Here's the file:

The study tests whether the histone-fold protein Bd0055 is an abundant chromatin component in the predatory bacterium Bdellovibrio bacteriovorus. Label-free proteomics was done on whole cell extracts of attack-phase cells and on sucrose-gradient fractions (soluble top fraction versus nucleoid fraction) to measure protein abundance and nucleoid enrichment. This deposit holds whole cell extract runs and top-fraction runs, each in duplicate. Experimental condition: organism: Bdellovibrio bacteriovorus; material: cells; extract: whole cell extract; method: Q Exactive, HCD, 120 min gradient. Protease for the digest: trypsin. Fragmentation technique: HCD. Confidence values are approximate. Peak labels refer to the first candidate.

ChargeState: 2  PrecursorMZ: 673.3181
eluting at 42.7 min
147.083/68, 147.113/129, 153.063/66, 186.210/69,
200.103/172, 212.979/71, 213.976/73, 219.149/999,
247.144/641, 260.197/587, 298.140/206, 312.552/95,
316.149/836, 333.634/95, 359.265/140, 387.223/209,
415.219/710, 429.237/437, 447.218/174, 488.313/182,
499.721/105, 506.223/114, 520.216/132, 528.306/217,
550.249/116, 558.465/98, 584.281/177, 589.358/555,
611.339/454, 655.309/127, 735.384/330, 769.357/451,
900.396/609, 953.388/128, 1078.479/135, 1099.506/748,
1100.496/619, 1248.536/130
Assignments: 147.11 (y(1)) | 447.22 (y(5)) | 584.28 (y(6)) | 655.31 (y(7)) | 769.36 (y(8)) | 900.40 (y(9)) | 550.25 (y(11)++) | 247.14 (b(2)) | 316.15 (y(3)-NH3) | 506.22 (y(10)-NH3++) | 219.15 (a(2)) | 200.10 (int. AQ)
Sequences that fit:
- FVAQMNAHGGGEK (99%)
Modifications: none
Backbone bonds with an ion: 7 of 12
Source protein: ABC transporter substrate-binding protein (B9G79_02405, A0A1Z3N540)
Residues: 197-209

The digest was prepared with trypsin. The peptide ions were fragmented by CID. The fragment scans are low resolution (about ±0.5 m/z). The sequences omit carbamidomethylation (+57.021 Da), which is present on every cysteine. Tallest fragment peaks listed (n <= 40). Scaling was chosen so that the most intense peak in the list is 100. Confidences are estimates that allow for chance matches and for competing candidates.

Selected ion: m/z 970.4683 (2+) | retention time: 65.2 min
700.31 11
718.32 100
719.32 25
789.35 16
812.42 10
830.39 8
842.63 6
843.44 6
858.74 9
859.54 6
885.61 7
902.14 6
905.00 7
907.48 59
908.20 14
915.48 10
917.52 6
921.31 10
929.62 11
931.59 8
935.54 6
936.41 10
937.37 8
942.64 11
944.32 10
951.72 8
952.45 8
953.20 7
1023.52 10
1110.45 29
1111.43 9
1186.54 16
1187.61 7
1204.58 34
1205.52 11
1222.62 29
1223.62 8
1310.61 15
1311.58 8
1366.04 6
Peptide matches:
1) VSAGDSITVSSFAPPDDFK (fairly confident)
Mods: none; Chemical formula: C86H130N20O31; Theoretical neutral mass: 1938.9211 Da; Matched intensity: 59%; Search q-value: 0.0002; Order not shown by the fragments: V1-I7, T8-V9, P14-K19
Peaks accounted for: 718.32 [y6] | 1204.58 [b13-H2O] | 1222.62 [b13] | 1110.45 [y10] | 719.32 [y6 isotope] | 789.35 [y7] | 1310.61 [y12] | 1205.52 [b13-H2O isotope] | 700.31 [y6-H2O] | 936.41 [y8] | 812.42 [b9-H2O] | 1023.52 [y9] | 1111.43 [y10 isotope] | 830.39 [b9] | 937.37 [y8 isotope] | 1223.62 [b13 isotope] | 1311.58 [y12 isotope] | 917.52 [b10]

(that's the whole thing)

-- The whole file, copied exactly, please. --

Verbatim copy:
The study tests whether the histone-fold protein Bd0055 is an abundant chromatin component in the predatory bacterium Bdellovibrio bacteriovorus. Label-free proteomics was done on whole cell extracts of attack-phase cells and on sucrose-gradient fractions (soluble top fraction versus nucleoid fraction) to measure protein abundance and nucleoid enrichment. This deposit holds whole cell extract runs and top-fraction runs, each in duplicate. Experimental condition: organism: Bdellovibrio bacteriovorus; material: cells; extract: whole cell extract; method: Q Exactive, HCD, 120 min gradient. Protease for the digest: trypsin. Fragmentation technique: HCD. Confidence values are approximate. Peak labels refer to the first candidate.

ChargeState: 2  PrecursorMZ: 673.3181
eluting at 42.7 min
147.083/68, 147.113/129, 153.063/66, 186.210/69,
200.103/172, 212.979/71, 213.976/73, 219.149/999,
247.144/641, 260.197/587, 298.140/206, 312.552/95,
316.149/836, 333.634/95, 359.265/140, 387.223/209,
415.219/710, 429.237/437, 447.218/174, 488.313/182,
499.721/105, 506.223/114, 520.216/132, 528.306/217,
550.249/116, 558.465/98, 584.281/177, 589.358/555,
611.339/454, 655.309/127, 735.384/330, 769.357/451,
900.396/609, 953.388/128, 1078.479/135, 1099.506/748,
1100.496/619, 1248.536/130
Assignments: 147.11 (y(1)) | 447.22 (y(5)) | 584.28 (y(6)) | 655.31 (y(7)) | 769.36 (y(8)) | 900.40 (y(9)) | 550.25 (y(11)++) | 247.14 (b(2)) | 316.15 (y(3)-NH3) | 506.22 (y(10)-NH3++) | 219.15 (a(2)) | 200.10 (int. AQ)
Sequences that fit:
- FVAQMNAHGGGEK (99%)
Modifications: none
Backbone bonds with an ion: 7 of 12
Source protein: ABC transporter substrate-binding protein (B9G79_02405, A0A1Z3N540)
Residues: 197-209

The digest was prepared with trypsin. The peptide ions were fragmented by CID. The fragment scans are low resolution (about ±0.5 m/z). The sequences omit carbamidomethylation (+57.021 Da), which is present on every cysteine. Tallest fragment peaks listed (n <= 40). Scaling was chosen so that the most intense peak in the list is 100. Confidences are estimates that allow for chance matches and for competing candidates.

Selected ion: m/z 970.4683 (2+) | retention time: 65.2 min
700.31 11
718.32 100
719.32 25
789.35 16
812.42 10
830.39 8
842.63 6
843.44 6
858.74 9
859.54 6
885.61 7
902.14 6
905.00 7
907.48 59
908.20 14
915.48 10
917.52 6
921.31 10
929.62 11
931.59 8
935.54 6
936.41 10
937.37 8
942.64 11
944.32 10
951.72 8
952.45 8
953.20 7
1023.52 10
1110.45 29
1111.43 9
1186.54 16
1187.61 7
1204.58 34
1205.52 11
1222.62 29
1223.62 8
1310.61 15
1311.58 8
1366.04 6
Peptide matches:
1) VSAGDSITVSSFAPPDDFK (fairly confident)
Mods: none; Chemical formula: C86H130N20O31; Theoretical neutral mass: 1938.9211 Da; Matched intensity: 59%; Search q-value: 0.0002; Order not shown by the fragments: V1-I7, T8-V9, P14-K19
Peaks accounted for: 718.32 [y6] | 1204.58 [b13-H2O] | 1222.62 [b13] | 1110.45 [y10] | 719.32 [y6 isotope] | 789.35 [y7] | 1310.61 [y12] | 1205.52 [b13-H2O isotope] | 700.31 [y6-H2O] | 936.41 [y8] | 812.42 [b9-H2O] | 1023.52 [y9] | 1111.43 [y10 isotope] | 830.39 [b9] | 937.37 [y8 isotope] | 1223.62 [b13 isotope] | 1311.58 [y12 isotope] | 917.52 [b10]